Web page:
Let’s look at empathy. There are three kinds: cognitive empathy, being able to know how the other person sees things; emotional empathy, feeling what the other person feels; and empathic concern, or sympathy—being ready to help someone in need.
Women tend to be better at emotional empathy than men, in general. This kind of empathy fosters rapport and chemistry. People who excel in emotional empathy make good counselors, teachers, and group leaders because of this ability to sense in the moment how others are reacting.
Neuroscientists tell us one key to empathy is a brain region called the insula, which senses signals from our whole body. When we’re empathizing with someone, our brain mimics what that person feels, and the insula reads that pattern and tells us what that feeling is.
Here’s where women differ from men. If the other person is upset, or the emotions are disturbing, women’s brains tend to stay with those feelings. But men’s brains do something else: they sense the feelings for a moment, then tune out of the emotions and switch to other brain areas that try to solve the problem that’s creating the disturbance.
Thus women’s complaint that men are tuned out emotionally, and men’s that women are too emotional—it’s a brain difference.
Neither is better—both have advantages. The male tune-out works well when there’s a need to insulate yourself against distress so you can stay calm while others around you are falling apart—and focus on finding a solution to an urgent problem. And the female tendency to stay tuned in helps enormously to nurture and support others in emotionally trying circumstances. It’s part of the “tend-and-befriend” response to stress.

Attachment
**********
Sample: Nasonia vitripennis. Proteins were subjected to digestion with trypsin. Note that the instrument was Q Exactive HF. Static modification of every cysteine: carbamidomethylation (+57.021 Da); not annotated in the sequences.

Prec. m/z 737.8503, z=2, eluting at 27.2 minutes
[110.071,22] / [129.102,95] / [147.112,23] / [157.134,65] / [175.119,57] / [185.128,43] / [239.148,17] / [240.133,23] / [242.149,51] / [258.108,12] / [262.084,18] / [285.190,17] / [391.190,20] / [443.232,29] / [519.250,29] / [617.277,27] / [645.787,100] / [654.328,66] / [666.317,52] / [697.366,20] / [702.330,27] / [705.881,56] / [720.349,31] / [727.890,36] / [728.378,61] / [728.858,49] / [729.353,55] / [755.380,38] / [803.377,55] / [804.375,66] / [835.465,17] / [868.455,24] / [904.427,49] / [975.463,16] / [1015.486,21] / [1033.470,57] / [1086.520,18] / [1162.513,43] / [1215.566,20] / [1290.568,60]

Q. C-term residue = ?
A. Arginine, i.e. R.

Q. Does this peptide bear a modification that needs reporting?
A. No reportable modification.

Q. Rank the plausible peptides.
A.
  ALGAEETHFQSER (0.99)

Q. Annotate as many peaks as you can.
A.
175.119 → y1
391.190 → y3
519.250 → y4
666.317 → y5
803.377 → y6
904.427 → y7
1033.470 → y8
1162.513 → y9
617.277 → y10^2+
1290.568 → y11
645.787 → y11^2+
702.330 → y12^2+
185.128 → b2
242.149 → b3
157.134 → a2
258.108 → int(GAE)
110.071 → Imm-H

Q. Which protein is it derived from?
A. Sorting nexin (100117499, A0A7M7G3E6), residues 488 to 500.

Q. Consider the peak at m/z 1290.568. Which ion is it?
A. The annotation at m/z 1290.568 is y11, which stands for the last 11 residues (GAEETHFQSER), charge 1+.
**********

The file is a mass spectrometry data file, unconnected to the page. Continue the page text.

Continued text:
There’s another way of looking at male-female differences in EI: Simon Bar-On Cohen at Cambridge University says that there’s an extreme “female brain” which is high in emotional empathy—but not so good at systems analysis. By contrast, the extreme “male brain” excels in systems thinking and is poor at emotional empathy (he does not mean that all men have the “male brain,” nor all women the “female brain” of course; many women are skilled at systems thinking, and many men at emotional empathy).
Psychologist Ruth Malloy at the HayGroup Boston studies excellence in leaders. She finds when you only look at the stars—leaders in the top ten percent of business performance—gender differences in emotional intelligence abilities wash out: the men are as good as the women, the women as good as the men, across the board.
That echoes a discovery by scientists who study primates. When a chimp sees another chimp who is upset, say from an injury, she mimics the distress, a way of showing empathy. Some chimps will then go over and give some solace to the upset chimp, for example, stroking the other to help it calm down. Female chimps do this more often than male chimps do—with one intriguing exception: the alpha males, the troupe leaders, give solace even more often than do female chimps. In nature’s design, leaders, it seems, need a large dose of empathic concern.